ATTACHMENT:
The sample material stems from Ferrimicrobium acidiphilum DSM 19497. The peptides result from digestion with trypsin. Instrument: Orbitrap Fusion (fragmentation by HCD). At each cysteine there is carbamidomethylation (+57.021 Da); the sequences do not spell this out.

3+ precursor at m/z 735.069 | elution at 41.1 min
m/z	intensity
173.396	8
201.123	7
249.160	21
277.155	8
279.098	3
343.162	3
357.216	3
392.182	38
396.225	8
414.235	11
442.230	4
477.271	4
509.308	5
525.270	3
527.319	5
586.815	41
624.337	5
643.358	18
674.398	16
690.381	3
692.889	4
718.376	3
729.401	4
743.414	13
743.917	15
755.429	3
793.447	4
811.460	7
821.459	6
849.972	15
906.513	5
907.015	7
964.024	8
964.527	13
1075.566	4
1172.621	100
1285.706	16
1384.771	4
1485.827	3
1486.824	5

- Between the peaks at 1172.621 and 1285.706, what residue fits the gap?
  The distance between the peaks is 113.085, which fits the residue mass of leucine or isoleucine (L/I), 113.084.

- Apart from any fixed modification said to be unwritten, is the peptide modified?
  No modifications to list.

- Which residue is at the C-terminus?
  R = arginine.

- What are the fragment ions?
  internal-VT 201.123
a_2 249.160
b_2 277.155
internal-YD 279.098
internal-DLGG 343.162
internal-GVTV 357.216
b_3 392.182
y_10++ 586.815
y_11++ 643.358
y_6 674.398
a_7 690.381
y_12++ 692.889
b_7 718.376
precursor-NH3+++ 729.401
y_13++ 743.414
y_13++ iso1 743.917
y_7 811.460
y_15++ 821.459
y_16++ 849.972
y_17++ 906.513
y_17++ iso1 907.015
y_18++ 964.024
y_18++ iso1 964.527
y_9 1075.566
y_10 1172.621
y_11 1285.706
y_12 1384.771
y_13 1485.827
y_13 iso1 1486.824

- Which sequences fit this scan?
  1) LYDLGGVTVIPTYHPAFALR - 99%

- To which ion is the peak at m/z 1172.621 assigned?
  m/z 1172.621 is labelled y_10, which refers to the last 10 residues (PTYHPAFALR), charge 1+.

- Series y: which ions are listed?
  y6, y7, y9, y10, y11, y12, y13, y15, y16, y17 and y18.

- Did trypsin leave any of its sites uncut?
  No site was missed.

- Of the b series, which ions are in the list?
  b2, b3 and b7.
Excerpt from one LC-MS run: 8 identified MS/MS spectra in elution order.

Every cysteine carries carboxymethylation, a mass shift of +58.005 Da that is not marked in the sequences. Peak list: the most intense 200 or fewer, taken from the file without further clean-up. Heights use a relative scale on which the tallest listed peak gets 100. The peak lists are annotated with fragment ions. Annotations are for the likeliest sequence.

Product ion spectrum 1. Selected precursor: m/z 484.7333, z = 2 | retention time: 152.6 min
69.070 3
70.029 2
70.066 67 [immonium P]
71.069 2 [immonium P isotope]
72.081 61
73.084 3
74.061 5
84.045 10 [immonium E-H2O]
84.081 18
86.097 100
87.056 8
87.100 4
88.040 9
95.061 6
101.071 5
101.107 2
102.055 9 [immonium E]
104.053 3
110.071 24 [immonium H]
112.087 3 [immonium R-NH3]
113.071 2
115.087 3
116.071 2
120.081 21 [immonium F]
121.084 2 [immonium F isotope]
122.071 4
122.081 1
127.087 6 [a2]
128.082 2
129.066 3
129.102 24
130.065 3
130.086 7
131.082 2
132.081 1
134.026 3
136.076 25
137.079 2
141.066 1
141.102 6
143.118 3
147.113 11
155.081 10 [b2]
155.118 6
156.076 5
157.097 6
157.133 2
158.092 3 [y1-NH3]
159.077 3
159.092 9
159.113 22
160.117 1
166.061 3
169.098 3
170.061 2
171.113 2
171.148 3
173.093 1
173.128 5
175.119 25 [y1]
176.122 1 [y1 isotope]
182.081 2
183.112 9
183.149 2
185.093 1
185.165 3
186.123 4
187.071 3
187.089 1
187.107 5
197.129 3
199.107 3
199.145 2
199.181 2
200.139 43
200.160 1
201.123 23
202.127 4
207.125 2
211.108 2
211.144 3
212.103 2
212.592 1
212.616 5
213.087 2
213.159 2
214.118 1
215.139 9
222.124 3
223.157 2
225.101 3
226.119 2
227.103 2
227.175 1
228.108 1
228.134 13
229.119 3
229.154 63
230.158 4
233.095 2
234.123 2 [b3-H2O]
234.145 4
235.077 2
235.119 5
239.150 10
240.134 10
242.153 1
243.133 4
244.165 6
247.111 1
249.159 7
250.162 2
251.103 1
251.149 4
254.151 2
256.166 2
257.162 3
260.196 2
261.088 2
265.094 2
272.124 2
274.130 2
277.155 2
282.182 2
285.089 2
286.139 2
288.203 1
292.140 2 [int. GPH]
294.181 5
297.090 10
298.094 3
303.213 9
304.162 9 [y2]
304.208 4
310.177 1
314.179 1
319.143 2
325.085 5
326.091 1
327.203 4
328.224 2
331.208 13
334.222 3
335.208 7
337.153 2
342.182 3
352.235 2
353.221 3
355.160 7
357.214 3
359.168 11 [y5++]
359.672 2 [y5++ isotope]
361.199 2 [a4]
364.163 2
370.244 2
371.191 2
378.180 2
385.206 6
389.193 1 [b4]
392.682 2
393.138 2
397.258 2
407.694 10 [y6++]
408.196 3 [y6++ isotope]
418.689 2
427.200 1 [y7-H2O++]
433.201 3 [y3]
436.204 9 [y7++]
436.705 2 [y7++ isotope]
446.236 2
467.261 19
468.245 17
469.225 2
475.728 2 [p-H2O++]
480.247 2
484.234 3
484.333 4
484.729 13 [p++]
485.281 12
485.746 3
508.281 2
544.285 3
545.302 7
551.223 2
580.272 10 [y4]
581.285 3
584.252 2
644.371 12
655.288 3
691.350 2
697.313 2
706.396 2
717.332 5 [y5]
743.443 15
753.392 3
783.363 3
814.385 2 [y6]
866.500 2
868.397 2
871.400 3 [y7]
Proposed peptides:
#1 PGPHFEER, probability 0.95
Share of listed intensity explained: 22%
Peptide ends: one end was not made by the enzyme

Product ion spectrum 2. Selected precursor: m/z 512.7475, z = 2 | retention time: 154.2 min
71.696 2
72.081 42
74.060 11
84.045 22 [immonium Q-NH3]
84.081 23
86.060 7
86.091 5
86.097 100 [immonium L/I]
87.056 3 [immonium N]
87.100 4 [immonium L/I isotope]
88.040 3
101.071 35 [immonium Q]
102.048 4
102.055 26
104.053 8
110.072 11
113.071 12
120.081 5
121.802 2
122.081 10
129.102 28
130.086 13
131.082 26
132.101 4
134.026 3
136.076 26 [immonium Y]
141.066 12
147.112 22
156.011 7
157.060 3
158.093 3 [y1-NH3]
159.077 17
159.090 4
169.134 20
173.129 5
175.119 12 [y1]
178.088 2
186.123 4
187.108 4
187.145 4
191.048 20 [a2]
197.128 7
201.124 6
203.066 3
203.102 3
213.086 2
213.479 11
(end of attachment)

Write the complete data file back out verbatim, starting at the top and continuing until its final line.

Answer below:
The sample material stems from Ferrimicrobium acidiphilum DSM 19497. The peptides result from digestion with trypsin. Instrument: Orbitrap Fusion (fragmentation by HCD). At each cysteine there is carbamidomethylation (+57.021 Da); the sequences do not spell this out.

3+ precursor at m/z 735.069 | elution at 41.1 min
m/z	intensity
173.396	8
201.123	7
249.160	21
277.155	8
279.098	3
343.162	3
357.216	3
392.182	38
396.225	8
414.235	11
442.230	4
477.271	4
509.308	5
525.270	3
527.319	5
586.815	41
624.337	5
643.358	18
674.398	16
690.381	3
692.889	4
718.376	3
729.401	4
743.414	13
743.917	15
755.429	3
793.447	4
811.460	7
821.459	6
849.972	15
906.513	5
907.015	7
964.024	8
964.527	13
1075.566	4
1172.621	100
1285.706	16
1384.771	4
1485.827	3
1486.824	5

- Between the peaks at 1172.621 and 1285.706, what residue fits the gap?
  The distance between the peaks is 113.085, which fits the residue mass of leucine or isoleucine (L/I), 113.084.

- Apart from any fixed modification said to be unwritten, is the peptide modified?
  No modifications to list.

- Which residue is at the C-terminus?
  R = arginine.

- What are the fragment ions?
  internal-VT 201.123
a_2 249.160
b_2 277.155
internal-YD 279.098
internal-DLGG 343.162
internal-GVTV 357.216
b_3 392.182
y_10++ 586.815
y_11++ 643.358
y_6 674.398
a_7 690.381
y_12++ 692.889
b_7 718.376
precursor-NH3+++ 729.401
y_13++ 743.414
y_13++ iso1 743.917
y_7 811.460
y_15++ 821.459
y_16++ 849.972
y_17++ 906.513
y_17++ iso1 907.015
y_18++ 964.024
y_18++ iso1 964.527
y_9 1075.566
y_10 1172.621
y_11 1285.706
y_12 1384.771
y_13 1485.827
y_13 iso1 1486.824

- Which sequences fit this scan?
  1) LYDLGGVTVIPTYHPAFALR - 99%

- To which ion is the peak at m/z 1172.621 assigned?
  m/z 1172.621 is labelled y_10, which refers to the last 10 residues (PTYHPAFALR), charge 1+.

- Series y: which ions are listed?
  y6, y7, y9, y10, y11, y12, y13, y15, y16, y17 and y18.

- Did trypsin leave any of its sites uncut?
  No site was missed.

- Of the b series, which ions are in the list?
  b2, b3 and b7.
Excerpt from one LC-MS run: 8 identified MS/MS spectra in elution order.

Every cysteine carries carboxymethylation, a mass shift of +58.005 Da that is not marked in the sequences. Peak list: the most intense 200 or fewer, taken from the file without further clean-up. Heights use a relative scale on which the tallest listed peak gets 100. The peak lists are annotated with fragment ions. Annotations are for the likeliest sequence.

Product ion spectrum 1. Selected precursor: m/z 484.7333, z = 2 | retention time: 152.6 min
69.070 3
70.029 2
70.066 67 [immonium P]
71.069 2 [immonium P isotope]
72.081 61
73.084 3
74.061 5
84.045 10 [immonium E-H2O]
84.081 18
86.097 100
87.056 8
87.100 4
88.040 9
95.061 6
101.071 5
101.107 2
102.055 9 [immonium E]
104.053 3
110.071 24 [immonium H]
112.087 3 [immonium R-NH3]
113.071 2
115.087 3
116.071 2
120.081 21 [immonium F]
121.084 2 [immonium F isotope]
122.071 4
122.081 1
127.087 6 [a2]
128.082 2
129.066 3
129.102 24
130.065 3
130.086 7
131.082 2
132.081 1
134.026 3
136.076 25
137.079 2
141.066 1
141.102 6
143.118 3
147.113 11
155.081 10 [b2]
155.118 6
156.076 5
157.097 6
157.133 2
158.092 3 [y1-NH3]
159.077 3
159.092 9
159.113 22
160.117 1
166.061 3
169.098 3
170.061 2
171.113 2
171.148 3
173.093 1
173.128 5
175.119 25 [y1]
176.122 1 [y1 isotope]
182.081 2
183.112 9
183.149 2
185.093 1
185.165 3
186.123 4
187.071 3
187.089 1
187.107 5
197.129 3
199.107 3
199.145 2
199.181 2
200.139 43
200.160 1
201.123 23
202.127 4
207.125 2
211.108 2
211.144 3
212.103 2
212.592 1
212.616 5
213.087 2
213.159 2
214.118 1
215.139 9
222.124 3
223.157 2
225.101 3
226.119 2
227.103 2
227.175 1
228.108 1
228.134 13
229.119 3
229.154 63
230.158 4
233.095 2
234.123 2 [b3-H2O]
234.145 4
235.077 2
235.119 5
239.150 10
240.134 10
242.153 1
243.133 4
244.165 6
247.111 1
249.159 7
250.162 2
251.103 1
251.149 4
254.151 2
256.166 2
257.162 3
260.196 2
261.088 2
265.094 2
272.124 2
274.130 2
277.155 2
282.182 2
285.089 2
286.139 2
288.203 1
292.140 2 [int. GPH]
294.181 5
297.090 10
298.094 3
303.213 9
304.162 9 [y2]
304.208 4
310.177 1
314.179 1
319.143 2
325.085 5
326.091 1
327.203 4
328.224 2
331.208 13
334.222 3
335.208 7
337.153 2
342.182 3
352.235 2
353.221 3
355.160 7
357.214 3
359.168 11 [y5++]
359.672 2 [y5++ isotope]
361.199 2 [a4]
364.163 2
370.244 2
371.191 2
378.180 2
385.206 6
389.193 1 [b4]
392.682 2
393.138 2
397.258 2
407.694 10 [y6++]
408.196 3 [y6++ isotope]
418.689 2
427.200 1 [y7-H2O++]
433.201 3 [y3]
436.204 9 [y7++]
436.705 2 [y7++ isotope]
446.236 2
467.261 19
468.245 17
469.225 2
475.728 2 [p-H2O++]
480.247 2
484.234 3
484.333 4
484.729 13 [p++]
485.281 12
485.746 3
508.281 2
544.285 3
545.302 7
551.223 2
580.272 10 [y4]
581.285 3
584.252 2
644.371 12
655.288 3
691.350 2
697.313 2
706.396 2
717.332 5 [y5]
743.443 15
753.392 3
783.363 3
814.385 2 [y6]
866.500 2
868.397 2
871.400 3 [y7]
Proposed peptides:
#1 PGPHFEER, probability 0.95
Share of listed intensity explained: 22%
Peptide ends: one end was not made by the enzyme

Product ion spectrum 2. Selected precursor: m/z 512.7475, z = 2 | retention time: 154.2 min
71.696 2
72.081 42
74.060 11
84.045 22 [immonium Q-NH3]
84.081 23
86.060 7
86.091 5
86.097 100 [immonium L/I]
87.056 3 [immonium N]
87.100 4 [immonium L/I isotope]
88.040 3
101.071 35 [immonium Q]
102.048 4
102.055 26
104.053 8
110.072 11
113.071 12
120.081 5
121.802 2
122.081 10
129.102 28
130.086 13
131.082 26
132.101 4
134.026 3
136.076 26 [immonium Y]
141.066 12
147.112 22
156.011 7
157.060 3
158.093 3 [y1-NH3]
159.077 17
159.090 4
169.134 20
173.129 5
175.119 12 [y1]
178.088 2
186.123 4
187.108 4
187.145 4
191.048 20 [a2]
197.128 7
201.124 6
203.066 3
203.102 3
213.086 2
213.479 11